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>Privatization scheme behind Mabilog’s anti-MIWD stance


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BY PET MELLIZA/ The Beekeeper

Iloilo City Mayor Jedd Patrick Mabilog acted like a five-year throwing tantrums; his crusade to collect 100,000 signatures to abolish the Metro Iloilo Water District (MIWD) is just like that – a crude antic of a spurned child.
He and his cabal want the MIWD privatized, a plot spun 10 years ago yet when Engr. Adrian Moncada was named director by then Mayor Jerry Treñas. Credit for that belongs to Moncada and his likeminded comrades in the directorate who want to bring the water district down to justify its privatization.
Last year, the knife sank deeper as two MIWD directors Moncada and Celso Javelosa, comebacking Sen. Franklin Drilon, incoming Rep. Jerry Treñas, and incoming Mayor Mabilog, met in Manila, on the privatization of the MIWD. One big name emerging as “investor” at the meeting was Rogelio Florete.
The past 10 years, MIWD limped like a cancer-stricken patient, too sick to maintain its pipelines; the directors want that so to render it inefficient and thus, justify its sell-out to private hands, namely: Mabilog’s, Treñas’s and Drilon’s, among them.
Last quarter of 2010, the Light Water Utilities Administration nullified the appointments made by Mabilog to the board of directors. MIWD administrator Daniel Landingin declared the posts held by Dr. Sergio M. Gonzales, Dr. Danilo A. Encarnacion, Celso Javelosa, Engr. Adrian Moncada and Ma. Bernadette Jamerlan Castellano void ab initio. Applying PD 198, Mabilog had no power to appoint member the directors because MIWD consumers in the city were only 20 percent of the population, far less than 75 percent, the minimum limit set by PD 198.
The same presidential decree states that the power to appoint the directors rests on the governor of Iloilo, in this case, Arthur D. Defensor. Sr. The bulk of MIWD consumers live in the towns of Pavia, Leganes, Oton, San Miguel, Cabatuan, Sta. Barbara and Maasin.
Moncada et al. wrenched a reprieve last December when the RTC granted their prayer for temporary restraining order, in effect, restoring the Mabilog-appointed directors. That victory was short lived. LWUA was not impleaded as respondent. The directors also filed a petition for certiorari and prohibition with prayer for TRO or injunction with the court of Appeals.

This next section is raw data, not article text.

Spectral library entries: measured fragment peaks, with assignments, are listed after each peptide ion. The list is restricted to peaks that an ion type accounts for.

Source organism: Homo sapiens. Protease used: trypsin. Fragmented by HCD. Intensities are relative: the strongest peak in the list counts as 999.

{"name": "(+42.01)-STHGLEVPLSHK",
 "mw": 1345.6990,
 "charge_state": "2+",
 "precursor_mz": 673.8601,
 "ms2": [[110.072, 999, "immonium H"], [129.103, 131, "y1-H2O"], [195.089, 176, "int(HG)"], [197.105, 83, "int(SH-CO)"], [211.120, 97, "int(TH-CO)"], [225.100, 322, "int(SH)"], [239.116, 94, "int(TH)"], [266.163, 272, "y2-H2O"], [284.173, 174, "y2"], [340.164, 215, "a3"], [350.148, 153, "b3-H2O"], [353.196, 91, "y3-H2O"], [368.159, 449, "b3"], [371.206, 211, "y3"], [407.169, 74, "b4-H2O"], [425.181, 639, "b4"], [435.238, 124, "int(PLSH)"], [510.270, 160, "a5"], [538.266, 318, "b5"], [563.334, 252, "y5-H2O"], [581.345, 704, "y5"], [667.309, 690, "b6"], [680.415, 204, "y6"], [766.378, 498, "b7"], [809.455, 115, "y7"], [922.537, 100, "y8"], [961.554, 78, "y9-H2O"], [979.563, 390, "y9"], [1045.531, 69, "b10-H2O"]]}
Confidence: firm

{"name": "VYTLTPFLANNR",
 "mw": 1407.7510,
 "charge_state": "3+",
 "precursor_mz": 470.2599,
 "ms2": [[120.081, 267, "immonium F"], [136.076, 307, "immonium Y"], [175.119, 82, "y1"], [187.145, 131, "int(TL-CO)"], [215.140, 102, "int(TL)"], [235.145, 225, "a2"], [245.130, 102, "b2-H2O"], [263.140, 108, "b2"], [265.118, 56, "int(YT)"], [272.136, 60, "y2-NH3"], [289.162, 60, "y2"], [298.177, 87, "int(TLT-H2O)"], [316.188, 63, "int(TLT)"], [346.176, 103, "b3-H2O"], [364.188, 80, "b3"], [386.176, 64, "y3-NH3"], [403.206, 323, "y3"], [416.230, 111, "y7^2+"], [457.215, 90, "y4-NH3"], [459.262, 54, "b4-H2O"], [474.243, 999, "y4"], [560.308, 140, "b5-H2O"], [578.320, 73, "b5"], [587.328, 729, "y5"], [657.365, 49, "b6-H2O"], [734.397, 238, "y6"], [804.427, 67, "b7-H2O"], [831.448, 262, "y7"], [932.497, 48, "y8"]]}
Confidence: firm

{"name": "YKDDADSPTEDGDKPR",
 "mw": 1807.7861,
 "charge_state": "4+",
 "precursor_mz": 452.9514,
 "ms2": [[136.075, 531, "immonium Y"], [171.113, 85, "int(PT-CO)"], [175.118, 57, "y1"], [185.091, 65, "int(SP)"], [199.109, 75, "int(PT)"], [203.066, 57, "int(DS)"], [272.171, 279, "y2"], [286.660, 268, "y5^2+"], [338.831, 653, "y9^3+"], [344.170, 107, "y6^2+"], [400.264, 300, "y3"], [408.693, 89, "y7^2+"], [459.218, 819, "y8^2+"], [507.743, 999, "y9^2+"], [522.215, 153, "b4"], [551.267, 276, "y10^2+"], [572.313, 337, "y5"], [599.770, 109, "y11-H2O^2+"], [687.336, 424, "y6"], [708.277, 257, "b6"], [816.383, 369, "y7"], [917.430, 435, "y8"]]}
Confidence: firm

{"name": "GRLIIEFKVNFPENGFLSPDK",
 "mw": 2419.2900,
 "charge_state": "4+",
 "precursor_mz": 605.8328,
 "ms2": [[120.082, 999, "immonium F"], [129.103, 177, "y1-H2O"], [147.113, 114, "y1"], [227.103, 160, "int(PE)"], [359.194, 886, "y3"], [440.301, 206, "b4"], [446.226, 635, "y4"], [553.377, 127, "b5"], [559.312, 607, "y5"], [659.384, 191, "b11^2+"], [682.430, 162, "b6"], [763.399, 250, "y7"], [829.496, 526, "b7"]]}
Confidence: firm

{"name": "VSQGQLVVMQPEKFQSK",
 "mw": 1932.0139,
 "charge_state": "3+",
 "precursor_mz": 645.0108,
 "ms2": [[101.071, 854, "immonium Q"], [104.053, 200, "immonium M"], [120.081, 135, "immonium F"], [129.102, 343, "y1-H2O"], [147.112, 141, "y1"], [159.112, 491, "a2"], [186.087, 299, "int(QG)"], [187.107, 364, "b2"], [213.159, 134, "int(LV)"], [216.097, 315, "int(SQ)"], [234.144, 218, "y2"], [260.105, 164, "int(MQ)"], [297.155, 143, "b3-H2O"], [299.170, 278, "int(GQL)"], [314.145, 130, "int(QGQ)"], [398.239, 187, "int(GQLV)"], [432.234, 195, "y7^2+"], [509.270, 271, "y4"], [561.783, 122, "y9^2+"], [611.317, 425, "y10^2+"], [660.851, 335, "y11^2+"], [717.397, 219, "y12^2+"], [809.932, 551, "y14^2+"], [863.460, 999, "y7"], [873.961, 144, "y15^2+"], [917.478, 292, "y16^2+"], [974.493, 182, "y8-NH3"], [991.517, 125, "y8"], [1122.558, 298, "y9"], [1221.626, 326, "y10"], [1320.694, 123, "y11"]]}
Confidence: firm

The CA trashed the action in its resolution dated February 28 that, in turn, paved the way for LWUA to appoint interim directors on April 1, namely: Engr. Alfredo B. Espino, Atty. Arnaldo Espinas, engr. Rommel R. Falcon, Engr. Pablo B. Bercilla, Ricardo C. Quiras. Their term is one year starting with the date of issue.
Even if respondents would not answer, the petition was already doomed at its face. The appellate court need not tackle its merits because mere technicalities already suffice to cast it to the dustbin.  The CA found it saddled with “infirmities”: it failed to explain why the filing was done by mail in lieu of personal service as required; Javelosa’s authority to represent his co-directors was not an original copy; the petitioners had no “competent evidence” to their identities in the portion of the pleading called “verification” and “certificate of non-forum shopping”; and there was no proof of service of its copy to respondents.
As to its substantive flaws,  petitioners did not “exhaust administrative remedies”. The  “(c)ourts cannot and will not resolve a controversy involving a question which is within the jurisdiction of an administrative tribunal, especially where the question demands the exercise of sound administrative discretion requiring special knowledge, experience and services of the administrative tribunal to determine technical and intricate matters of fact”, reads the CA resolution.
Petitioners cut corners by going directly to the CA instead of the Civil Service Commission (CSC). Writes the CA: “In a surfeit of cases, it had been held that quasi-judicial bodies like the CSC are better equipped in handling cases involving the employment status of employees…since it is within the field of its expertise. This is consistent with the powers and functions of the CSC, being the central personnel agency of the government, to carry into effect the provisions of the Civil Service Law and other pertinent laws, including in this case PD 198”.

The Mabilog-appointed board rushed a petition to the CSC but it’s already too late in the day.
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